Gov. Mitch Daniels: “Well, if my newspaper is correct, he’s not talking about that. He’s talking about narrowing the scope down to wages and, you know, that…”
Diane Rehm: “But they’ve already conceded wages.”
Gov. Mitch Daniels: “Well, you know, this is—I think he’s trying to fix a structural problem, which I’ve demonstrated or discussed to you already, Diane. The problem comes from the, you know, forced expropriation, whether they like it or not, of money from—that started with the taxpayer, from the salaries of government workers, circulated back into a political machine that is the most powerful out there. And if you’re worried about special interest power and special interest pressure in America, that’s—the government unions is where you ought to start.”
Pro-labor Protests in have also spread to Idaho this week. Hundreds of people have rallied in Boise and 10 other cities against a plan to fire more than 750 teachers and restrict their rights to collective bargaining.
A Republican state legislator in Georgia has introduced a measure that would make abortion the legal equivalent of murder and force the criminal investigation of women who suffer miscarriages. The bill, HB 1, from House Republican Bobby Franklin, would classify the removal of a fetus under any circumstance other than during a live birth or to remove a dead fetus as “prenatal murder.” Doctors and hospitals would be forced to report miscarriages to authorities, who would then have to investigate if the miscarriage occurs without medical attention.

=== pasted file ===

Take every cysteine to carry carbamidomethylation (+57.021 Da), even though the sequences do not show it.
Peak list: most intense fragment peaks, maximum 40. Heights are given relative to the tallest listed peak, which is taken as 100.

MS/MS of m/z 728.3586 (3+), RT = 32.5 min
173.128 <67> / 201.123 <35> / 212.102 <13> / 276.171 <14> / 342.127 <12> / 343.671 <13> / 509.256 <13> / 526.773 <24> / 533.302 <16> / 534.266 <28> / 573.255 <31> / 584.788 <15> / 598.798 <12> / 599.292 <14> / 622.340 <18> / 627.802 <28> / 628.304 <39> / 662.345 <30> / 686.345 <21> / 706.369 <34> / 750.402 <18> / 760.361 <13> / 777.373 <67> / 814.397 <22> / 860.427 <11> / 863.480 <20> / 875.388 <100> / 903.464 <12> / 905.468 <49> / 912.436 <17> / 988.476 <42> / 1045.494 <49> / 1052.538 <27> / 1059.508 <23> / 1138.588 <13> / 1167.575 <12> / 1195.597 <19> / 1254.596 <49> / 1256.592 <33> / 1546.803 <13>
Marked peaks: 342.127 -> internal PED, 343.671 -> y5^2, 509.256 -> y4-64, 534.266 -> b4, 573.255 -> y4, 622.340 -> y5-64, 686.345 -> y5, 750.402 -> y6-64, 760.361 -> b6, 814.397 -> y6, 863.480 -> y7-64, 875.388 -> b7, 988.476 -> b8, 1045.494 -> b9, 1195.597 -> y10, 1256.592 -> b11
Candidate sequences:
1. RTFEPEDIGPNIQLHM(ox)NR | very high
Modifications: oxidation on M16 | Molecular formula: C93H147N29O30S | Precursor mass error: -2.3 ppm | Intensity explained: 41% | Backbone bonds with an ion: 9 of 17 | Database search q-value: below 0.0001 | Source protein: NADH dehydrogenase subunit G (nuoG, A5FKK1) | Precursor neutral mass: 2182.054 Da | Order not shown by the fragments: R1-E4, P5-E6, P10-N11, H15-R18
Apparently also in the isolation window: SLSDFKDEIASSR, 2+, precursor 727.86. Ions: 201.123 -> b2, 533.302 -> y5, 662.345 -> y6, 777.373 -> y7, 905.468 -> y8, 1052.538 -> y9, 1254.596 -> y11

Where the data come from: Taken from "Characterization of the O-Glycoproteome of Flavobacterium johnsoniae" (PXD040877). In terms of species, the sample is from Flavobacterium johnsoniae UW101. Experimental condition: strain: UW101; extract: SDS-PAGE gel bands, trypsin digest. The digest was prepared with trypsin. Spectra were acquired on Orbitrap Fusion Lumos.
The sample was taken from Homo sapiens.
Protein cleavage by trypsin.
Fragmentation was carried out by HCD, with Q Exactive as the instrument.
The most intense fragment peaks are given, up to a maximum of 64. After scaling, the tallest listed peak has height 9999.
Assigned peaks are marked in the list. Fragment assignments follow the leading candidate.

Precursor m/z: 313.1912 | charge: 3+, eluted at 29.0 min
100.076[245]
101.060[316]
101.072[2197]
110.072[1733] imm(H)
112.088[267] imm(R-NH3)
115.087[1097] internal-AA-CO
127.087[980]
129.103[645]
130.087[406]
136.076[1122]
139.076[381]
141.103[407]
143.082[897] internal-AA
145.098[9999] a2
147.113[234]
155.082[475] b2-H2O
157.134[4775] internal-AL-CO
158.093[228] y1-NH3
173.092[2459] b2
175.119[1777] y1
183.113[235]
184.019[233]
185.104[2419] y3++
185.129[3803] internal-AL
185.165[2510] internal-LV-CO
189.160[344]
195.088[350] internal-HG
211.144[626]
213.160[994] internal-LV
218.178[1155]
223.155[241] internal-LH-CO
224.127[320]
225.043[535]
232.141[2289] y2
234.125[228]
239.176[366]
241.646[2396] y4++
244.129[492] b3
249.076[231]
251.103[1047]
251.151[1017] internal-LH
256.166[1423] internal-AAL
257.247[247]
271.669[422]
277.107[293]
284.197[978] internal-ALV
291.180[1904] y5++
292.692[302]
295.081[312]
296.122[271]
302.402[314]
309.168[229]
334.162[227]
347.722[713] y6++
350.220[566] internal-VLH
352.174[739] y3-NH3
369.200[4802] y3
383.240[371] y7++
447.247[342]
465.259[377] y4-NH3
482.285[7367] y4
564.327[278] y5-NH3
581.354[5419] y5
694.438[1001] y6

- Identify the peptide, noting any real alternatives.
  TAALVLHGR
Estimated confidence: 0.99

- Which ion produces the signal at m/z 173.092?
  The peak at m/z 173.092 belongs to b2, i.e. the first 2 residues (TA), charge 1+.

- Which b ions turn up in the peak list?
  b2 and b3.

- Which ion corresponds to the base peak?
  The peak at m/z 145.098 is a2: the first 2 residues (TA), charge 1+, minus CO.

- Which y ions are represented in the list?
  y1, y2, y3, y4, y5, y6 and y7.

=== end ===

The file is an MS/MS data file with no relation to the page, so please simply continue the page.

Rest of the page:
Four U.S. hostages have been killed by pirates off the coast of Somalia. The victims’ boat was hijacked on Friday, and negotiations had been underway with the U.S. Navy. U.S. Department of State Spokesperson P.J. Crowley condemned the attack.
State Department Spokesperson P.J. Crowley: “This deplorable act firmly underscores the need for a continued international effort toward confronting shared security challenge posed by the piracy in the waters off the Horn of Africa. Our deepest sympathies go out to the victims’ families at this time; we will honor their memory by continuing to strengthen international partnerships in order to bring these Maritime criminals to justice.”